2022 Top Companies for Women Technologists

The Time For Action Is Now! Top Companies for Women Technologists is the only benchmarking program that specifically evaluates the technical workforce and awards companies that are making the most progress​ toward intersectional gender equity.

In 2022, we measured:

52 COMPANIES

422,494 TECHNOLOGISTS

106,928  WOMEN & NON-BINARY TECHNOLOGISTS

61,485 WOMEN & NON-BINARY TECHNOLOGISTS

OF COLOR

REPRESENTATION OF TECH WOMEN ON THE RISE, BUT STILL BELOW PRE-PANDEMIC LEVELS

After a considerable dip in 2021, the representation of technical women increased by 0.9 percentage points in 2022.

GENDER DIVERSITY INCREASED AT MOST TECH CAREER LEVELS, BUT INEQUITIES REMAIN

Although the representation of women technologists increased at all career levels except intern, representation is still lower across the career ladder than representation in January 2020. Tech women’s representation decreased by 29% from entry level to exec level.

POSITIVE TRENDS IN HIRING STILL FALL SHORT OF PARITY​

022 saw two positive trends in terms of hiring women technologists. First, after widespread hiring freezes in 2021, overall hiring rates rebounded in 2022 to almost pre-pandemic levels. Second, tech women’s representation in new hires increased slightly this year to 31.7%, continuing a favorable trend of the last six years. Combined, these two trends resulted in 51% more women being hired in 2022 than in 2021.

TECH WOMEN’S ATTRITION MORE THAN DOUBLED IN 2022

Companies report serious tech attrition in 2022, in keeping with the wider national trend of a “Great Resignation.” 75% of companies experienced more attrition in 2022 than in 2021, and more than half of companies lost at least 20% of their tech workforce to attrition this year. This attrition affected women technologists unusually strongly: attrition rates are usually fairly equal among all genders, but this year women’s attrition rate was much higher than men’s. More than twice as many women technologists left their companies in 2022 than in 2021.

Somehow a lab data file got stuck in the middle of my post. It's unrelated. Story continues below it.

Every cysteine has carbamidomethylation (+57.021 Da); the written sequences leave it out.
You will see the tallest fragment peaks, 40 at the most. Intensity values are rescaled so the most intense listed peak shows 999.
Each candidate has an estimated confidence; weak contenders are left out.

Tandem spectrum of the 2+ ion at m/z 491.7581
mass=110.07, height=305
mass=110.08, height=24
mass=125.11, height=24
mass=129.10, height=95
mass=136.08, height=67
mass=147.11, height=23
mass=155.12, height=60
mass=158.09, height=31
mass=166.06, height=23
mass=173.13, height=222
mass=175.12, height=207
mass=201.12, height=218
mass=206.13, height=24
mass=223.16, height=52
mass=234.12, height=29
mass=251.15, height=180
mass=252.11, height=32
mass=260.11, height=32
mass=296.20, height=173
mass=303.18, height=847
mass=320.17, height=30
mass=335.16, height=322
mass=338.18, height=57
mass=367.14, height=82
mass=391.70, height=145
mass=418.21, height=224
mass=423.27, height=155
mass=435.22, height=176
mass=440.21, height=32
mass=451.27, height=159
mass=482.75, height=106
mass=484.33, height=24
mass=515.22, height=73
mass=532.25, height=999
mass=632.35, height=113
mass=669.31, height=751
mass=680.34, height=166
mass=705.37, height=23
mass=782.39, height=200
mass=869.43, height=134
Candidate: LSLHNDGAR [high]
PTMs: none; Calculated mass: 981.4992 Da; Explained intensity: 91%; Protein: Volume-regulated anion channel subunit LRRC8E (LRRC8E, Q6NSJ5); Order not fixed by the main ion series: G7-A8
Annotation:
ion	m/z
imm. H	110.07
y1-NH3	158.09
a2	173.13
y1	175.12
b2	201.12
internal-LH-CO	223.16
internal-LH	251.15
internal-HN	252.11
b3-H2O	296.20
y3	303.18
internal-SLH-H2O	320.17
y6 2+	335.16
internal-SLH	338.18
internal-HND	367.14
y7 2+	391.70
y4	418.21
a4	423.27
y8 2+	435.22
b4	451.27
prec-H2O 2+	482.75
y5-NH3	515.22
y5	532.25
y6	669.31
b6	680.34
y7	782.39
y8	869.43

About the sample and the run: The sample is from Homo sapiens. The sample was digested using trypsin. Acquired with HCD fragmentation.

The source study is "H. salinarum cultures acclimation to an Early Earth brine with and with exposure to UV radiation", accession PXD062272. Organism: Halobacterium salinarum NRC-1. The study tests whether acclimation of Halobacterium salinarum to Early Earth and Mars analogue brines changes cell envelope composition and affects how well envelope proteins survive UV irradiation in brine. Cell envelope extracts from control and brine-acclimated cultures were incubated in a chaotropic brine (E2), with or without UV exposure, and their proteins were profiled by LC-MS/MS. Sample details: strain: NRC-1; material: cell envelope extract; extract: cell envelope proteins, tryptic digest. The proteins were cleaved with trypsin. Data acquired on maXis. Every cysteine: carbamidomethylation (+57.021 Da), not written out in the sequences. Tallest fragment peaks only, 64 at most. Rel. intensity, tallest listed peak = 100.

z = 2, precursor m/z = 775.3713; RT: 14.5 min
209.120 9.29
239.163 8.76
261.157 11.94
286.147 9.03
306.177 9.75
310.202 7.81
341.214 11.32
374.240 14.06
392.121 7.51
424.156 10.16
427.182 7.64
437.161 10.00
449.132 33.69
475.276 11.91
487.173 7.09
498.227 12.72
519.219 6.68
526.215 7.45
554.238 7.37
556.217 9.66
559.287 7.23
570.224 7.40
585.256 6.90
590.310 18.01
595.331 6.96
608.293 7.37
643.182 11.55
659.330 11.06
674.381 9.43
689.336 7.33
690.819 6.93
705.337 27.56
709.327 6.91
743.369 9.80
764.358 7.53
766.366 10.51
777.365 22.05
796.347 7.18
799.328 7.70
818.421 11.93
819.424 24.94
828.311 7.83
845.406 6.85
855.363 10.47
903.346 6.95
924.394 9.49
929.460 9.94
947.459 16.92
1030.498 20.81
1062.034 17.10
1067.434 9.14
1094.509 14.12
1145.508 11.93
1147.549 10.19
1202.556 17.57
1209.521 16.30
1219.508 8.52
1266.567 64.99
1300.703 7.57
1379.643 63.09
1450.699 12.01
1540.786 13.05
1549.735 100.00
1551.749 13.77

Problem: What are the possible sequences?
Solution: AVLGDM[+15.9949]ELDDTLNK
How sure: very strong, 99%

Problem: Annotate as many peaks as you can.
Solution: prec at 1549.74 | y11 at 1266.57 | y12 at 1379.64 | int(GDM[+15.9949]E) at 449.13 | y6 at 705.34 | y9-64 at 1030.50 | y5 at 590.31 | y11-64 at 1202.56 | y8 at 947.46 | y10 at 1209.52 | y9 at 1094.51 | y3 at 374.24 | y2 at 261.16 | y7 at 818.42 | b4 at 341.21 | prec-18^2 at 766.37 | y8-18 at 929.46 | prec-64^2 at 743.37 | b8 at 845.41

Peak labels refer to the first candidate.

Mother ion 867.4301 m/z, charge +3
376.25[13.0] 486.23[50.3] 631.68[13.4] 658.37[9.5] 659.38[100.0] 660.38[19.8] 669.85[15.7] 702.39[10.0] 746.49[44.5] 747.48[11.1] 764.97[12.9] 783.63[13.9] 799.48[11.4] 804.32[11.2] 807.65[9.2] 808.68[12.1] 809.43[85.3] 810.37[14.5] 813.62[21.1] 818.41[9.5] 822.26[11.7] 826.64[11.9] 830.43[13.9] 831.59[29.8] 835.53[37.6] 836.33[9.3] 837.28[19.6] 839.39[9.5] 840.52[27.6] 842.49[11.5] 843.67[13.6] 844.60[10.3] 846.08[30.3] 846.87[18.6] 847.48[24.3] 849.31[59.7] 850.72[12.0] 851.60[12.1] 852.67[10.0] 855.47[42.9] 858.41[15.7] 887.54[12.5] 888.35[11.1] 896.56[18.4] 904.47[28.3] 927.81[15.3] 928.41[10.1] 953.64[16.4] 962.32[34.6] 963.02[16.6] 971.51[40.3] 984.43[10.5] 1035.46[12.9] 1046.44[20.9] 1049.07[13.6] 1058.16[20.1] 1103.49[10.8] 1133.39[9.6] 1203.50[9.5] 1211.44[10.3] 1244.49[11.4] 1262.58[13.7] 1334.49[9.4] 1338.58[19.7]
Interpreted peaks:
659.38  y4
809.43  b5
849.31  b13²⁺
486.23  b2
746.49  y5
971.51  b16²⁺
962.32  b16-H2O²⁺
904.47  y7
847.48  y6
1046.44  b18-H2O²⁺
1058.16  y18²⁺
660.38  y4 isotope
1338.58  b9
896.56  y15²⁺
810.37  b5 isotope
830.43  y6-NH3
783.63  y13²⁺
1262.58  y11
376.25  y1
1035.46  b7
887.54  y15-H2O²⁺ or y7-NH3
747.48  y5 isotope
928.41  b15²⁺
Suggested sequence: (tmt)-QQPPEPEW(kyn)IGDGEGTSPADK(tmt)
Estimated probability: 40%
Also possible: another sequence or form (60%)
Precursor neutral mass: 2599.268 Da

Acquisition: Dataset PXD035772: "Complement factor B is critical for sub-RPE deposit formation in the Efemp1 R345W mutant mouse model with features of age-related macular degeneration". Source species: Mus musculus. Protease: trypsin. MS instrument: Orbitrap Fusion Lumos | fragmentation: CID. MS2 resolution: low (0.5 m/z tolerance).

OVERALL TECHNICAL PROMOTIONS DECREASE, BUT BLNP WOMEN PROMOTIONS INCREASE

For the last several years, tech women have been promoted at higher rates than men. This positive trend continued this year, despite an overall decline in tech promotions. Although, on average, companies promoted fewer technologists in 2022, Black, Latinx, Native American, and Pacific Islander (BLNP) women technologists saw significant increases in promotion rates, with Black women experiencing the largest increase. Asian women were the only group whose promotion rates were lower this year than last year.

ONLY 58% OF COMPANIES PROVIDE A NON-BINARY OR THIRD GENDER OPTION FOR EMPLOYEES

Companies currently report that non-binary technologists make up only 0.13% of the technical workforce. However, these numbers are unreliable because 41.7% of companies do not collect non-binary gender identity data from their employees. Companies must collect data specifically for non-binary technologists to avoid erasing this group of over 1.2 million U.S. adults.

2022 Winners

AnitaB.org is proud to name Dev Technology Group, UKG, and ADP as the winners of the 2022 Top Companies for Women Technologists program. These three companies had the highest overall score in their technical workforce size category.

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Small Technical Workforce​Medium Technical Workforce​Large Technical Workforce​
<1,0001,000 – 10,000>10,000

 

2022 Leaders

Top Companies Leaders are companies that scored in the top 25th percentile in their technical workforce size category.​ Companies are listed in alphabetical order; this list is not a ranking of Leaders.

 

2022 Participants

These companies are hugely instrumental in driving change. By contributing to the industry benchmark and measuring their data against other participating companies, they demonstrate a commitment to understanding where they are today and learning how they can improve. Companies are listed alphabetically; this list is not a ranking.​ ​

 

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Our Call to Companies

Structural inequities call for structural changes. However, many companies have tended to focus their DEI efforts at the individual level—using strategies such as trainings and conferences—because these are relatively cheap, quick to implement, and highly visible. Such surface-level efforts merely shift the burden of change away from organizations and onto individuals, especially individuals from historically marginalized or underrepresented groups. To create true transformational change, companies should focus instead on unbiasing organizational policies, practices, systems, processes, and rewards. Companies should also target individual-level training at leaders and management, to ensure that structural changes are successfully implemented. Only after companies do the hard work of building equity into their structures should they shift their focus to training individual employees how to access, utilize and maintain this equity.

Learn how to participate in Top Companies for Women Technologists 2023!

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